After a raccoon tested positive for rabies in Bensonhurst last month, the city announced today that vaccine-treated bait will be placed around Southern Brooklyn to prevent the potential spread of the virus.
Raccoons will be vaccinated using bait containing oral rabies vaccine in parks, public green spaces, and on private property along the southern border of Brooklyn and Queens. The brown, fish-scented bait will conceal a small packet of pink colored liquid vaccine about one square inch in size. When raccoons chew the bait, they will become immunized.
It’s an expansion of a program initiated by the United Stated Department of Agriculture and Cornell University, and is already being conducted in Long Island and parts of upstate New York.
The bait itself is harmless to humans, but exposure to the liquid can cause a rash. If neighbors somehow stumble across one of the fixed bait stations, rummage through the bait, puncture the packet and get the liquid on their skin – an unlikely scenario – they’re advised to wash the affected area with warm, soapy water and notify the Poison Control Center at (800) 222-1222. The bait is not harmful to pets, but can cause vomiting if too much is consumed.
More information about the bait program can be found here.
The Department of Health is also sharing the following tips to help prevent the spread of rabies:
- Get your cat or dog vaccinated for rabies. It’s the law.
- Check with your vet to see if your pet is up-to-date with vaccinations. Pets need a rabies booster shot every one to four years.
- Call 311 or visit nyc.gov and search for “rabies” for information on rabies.
- Always keep cats, even vaccinated cats, indoors and supervise your dog when it is outdoors. Cats and dogs that roam could come into contact with a rabid animal, get infected, and then expose you.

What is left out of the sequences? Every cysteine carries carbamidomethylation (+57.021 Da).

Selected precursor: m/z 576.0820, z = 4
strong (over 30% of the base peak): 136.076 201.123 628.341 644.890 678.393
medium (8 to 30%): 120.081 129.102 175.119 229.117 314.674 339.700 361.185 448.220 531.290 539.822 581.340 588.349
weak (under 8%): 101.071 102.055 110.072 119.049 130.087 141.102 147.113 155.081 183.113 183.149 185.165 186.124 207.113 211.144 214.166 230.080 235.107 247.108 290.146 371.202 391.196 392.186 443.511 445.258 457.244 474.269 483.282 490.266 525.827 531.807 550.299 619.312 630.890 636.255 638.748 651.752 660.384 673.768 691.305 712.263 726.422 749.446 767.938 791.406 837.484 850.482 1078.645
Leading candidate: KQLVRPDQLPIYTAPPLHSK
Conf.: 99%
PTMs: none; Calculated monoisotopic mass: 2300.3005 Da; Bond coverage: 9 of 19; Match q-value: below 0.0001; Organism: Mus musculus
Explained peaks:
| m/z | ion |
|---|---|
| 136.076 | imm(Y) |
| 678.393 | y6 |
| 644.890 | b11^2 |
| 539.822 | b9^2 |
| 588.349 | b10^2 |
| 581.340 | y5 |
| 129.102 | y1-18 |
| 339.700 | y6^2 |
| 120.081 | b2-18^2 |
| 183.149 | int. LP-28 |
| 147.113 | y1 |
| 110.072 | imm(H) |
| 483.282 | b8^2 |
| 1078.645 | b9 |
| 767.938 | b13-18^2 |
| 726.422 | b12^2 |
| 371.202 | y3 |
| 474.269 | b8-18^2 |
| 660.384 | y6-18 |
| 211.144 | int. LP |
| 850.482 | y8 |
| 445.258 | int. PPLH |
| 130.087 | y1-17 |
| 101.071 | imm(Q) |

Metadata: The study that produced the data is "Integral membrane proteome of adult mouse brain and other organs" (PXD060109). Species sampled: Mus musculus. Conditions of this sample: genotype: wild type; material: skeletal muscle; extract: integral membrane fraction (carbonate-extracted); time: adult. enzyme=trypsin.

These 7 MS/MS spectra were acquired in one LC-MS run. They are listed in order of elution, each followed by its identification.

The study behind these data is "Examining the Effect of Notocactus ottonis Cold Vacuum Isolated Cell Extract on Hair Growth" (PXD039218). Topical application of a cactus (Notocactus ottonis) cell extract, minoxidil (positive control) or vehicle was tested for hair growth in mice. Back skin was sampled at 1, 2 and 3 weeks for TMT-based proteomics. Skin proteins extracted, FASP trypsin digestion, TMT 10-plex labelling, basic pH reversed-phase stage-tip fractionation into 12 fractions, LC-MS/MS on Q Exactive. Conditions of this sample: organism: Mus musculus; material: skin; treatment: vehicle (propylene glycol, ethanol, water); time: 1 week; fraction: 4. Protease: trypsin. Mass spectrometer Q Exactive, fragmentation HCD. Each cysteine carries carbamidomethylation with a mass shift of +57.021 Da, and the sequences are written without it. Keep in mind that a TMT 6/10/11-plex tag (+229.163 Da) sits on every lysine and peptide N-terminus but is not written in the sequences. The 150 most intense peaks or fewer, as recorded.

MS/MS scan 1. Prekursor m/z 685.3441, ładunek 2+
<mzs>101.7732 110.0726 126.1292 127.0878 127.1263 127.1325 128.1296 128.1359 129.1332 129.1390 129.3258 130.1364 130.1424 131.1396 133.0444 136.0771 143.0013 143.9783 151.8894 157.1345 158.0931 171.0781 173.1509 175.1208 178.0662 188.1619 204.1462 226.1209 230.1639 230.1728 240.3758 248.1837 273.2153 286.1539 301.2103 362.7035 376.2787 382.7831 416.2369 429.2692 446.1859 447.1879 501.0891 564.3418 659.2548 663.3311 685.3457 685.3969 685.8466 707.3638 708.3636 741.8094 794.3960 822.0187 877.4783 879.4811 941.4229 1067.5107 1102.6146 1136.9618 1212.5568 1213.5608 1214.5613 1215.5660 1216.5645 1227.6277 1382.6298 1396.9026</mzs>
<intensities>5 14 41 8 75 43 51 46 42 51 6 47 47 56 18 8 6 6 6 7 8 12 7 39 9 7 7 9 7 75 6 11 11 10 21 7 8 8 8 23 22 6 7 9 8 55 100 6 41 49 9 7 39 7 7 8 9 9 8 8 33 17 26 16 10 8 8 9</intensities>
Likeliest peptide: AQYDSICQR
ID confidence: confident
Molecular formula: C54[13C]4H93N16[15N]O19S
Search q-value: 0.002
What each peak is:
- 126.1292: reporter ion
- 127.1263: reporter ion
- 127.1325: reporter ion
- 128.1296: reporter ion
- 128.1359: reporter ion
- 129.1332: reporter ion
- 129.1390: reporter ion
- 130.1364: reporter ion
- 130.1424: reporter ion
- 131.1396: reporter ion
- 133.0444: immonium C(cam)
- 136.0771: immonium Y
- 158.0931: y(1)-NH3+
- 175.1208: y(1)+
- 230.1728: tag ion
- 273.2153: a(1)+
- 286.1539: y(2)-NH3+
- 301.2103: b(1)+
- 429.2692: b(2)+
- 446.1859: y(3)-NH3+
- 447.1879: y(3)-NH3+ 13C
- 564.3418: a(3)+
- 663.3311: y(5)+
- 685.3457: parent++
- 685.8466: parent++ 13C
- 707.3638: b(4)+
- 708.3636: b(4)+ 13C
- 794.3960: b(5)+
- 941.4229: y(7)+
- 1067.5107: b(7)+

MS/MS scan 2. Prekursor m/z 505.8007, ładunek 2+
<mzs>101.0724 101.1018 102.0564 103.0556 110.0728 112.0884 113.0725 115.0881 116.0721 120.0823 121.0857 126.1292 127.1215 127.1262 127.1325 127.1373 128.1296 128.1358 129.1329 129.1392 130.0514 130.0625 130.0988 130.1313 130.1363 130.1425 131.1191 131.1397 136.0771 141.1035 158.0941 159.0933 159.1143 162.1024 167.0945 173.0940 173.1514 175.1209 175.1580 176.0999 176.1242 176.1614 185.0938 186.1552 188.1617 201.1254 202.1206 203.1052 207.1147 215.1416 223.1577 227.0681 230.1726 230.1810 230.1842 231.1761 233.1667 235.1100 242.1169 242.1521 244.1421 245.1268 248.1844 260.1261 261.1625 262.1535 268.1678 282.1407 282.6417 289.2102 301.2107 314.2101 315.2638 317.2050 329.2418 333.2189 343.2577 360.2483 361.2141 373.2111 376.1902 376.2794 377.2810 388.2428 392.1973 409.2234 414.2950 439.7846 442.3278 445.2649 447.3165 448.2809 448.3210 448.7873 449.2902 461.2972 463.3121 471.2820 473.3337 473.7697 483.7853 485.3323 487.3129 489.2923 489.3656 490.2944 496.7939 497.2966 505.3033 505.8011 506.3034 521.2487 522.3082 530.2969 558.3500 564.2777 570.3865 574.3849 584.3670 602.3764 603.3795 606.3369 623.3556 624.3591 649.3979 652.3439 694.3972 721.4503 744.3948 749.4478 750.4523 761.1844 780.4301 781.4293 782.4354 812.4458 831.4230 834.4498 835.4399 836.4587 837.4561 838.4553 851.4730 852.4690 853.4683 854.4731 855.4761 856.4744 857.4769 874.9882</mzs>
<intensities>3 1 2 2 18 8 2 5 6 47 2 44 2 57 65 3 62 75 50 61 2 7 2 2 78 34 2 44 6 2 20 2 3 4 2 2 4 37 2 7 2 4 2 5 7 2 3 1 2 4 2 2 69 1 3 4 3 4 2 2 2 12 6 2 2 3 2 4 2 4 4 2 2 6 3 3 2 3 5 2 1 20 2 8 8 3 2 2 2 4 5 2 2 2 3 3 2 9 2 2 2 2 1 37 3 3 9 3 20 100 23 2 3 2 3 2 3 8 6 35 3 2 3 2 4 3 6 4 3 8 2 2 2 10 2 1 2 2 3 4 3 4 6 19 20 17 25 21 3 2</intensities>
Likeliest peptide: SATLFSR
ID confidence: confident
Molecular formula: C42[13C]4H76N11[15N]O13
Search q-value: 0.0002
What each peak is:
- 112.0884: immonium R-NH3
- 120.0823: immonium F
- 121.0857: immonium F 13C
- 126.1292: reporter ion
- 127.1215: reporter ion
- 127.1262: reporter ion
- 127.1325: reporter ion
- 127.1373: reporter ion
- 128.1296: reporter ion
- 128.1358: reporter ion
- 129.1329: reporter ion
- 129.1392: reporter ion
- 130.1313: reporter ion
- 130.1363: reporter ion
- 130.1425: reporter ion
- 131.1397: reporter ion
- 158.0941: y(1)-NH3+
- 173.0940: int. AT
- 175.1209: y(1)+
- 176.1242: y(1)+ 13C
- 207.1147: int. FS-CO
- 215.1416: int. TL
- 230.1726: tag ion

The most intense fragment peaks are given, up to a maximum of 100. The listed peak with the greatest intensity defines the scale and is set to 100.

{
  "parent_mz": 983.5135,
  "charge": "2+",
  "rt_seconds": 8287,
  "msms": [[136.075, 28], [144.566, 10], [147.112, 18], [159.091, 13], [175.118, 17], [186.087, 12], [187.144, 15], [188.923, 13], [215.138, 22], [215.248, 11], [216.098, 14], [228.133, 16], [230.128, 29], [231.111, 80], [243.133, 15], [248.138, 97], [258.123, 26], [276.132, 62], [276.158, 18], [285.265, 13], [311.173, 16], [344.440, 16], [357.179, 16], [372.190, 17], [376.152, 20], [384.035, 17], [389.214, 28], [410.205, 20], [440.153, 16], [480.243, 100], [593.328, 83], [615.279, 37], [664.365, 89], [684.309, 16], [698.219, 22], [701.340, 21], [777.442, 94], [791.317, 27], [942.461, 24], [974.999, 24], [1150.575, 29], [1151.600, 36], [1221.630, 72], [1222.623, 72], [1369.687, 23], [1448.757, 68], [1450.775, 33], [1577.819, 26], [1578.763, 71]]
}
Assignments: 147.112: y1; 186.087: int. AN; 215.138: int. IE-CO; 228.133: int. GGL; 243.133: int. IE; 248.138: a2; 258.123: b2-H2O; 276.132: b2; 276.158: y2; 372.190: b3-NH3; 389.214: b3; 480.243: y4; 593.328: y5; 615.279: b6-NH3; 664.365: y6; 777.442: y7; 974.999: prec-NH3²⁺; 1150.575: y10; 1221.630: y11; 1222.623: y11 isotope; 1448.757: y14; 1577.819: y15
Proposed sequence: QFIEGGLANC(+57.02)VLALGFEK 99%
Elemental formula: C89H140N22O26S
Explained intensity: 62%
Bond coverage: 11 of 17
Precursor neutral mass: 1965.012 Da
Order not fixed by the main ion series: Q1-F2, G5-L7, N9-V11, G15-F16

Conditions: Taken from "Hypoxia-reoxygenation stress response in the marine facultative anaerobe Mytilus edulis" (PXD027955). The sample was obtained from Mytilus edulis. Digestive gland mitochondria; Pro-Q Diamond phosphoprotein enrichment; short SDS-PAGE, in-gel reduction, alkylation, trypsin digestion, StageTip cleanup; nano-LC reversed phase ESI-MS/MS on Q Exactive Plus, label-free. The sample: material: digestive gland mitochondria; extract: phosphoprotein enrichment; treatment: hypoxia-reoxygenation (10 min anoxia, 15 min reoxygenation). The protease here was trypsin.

- Avoid wild, stray or unfamiliar animals. Keep children and pets away from them too.
- Avoid any wild, stray, sick, or injured animal, no matter how helpless it looks. Even stray cats can be dangerous.
- Raccoons, skunks, and bats are more likely than other animals to have rabies. Be careful around them—especially if they appear sick or behave strangely. For example:
- Normally tame animals, like cats, acting too aggressive or wild animals acting too friendly.
- Difficulty walking around.
- Night animals like raccoons walking around during the day.
- Call 311 and ask for Animal Care and Control to find out what to do
- Keep garbage in tight containers to avoid attracting animals.
- If you are bitten by an animal, wash the wound, consult a doctor, and call 311 or Poison Control to report the bite.
- First, wash the wound with soap and water IMMEDIATELY.
- Talk to a doctor right away to see if you need a tetanus shot or a rabies evaluation. If you don’t have a regular doctor, go to a hospital emergency room.
- Call 311 to report the bite. After business hours, call Poison Control at 1-800-222-1222.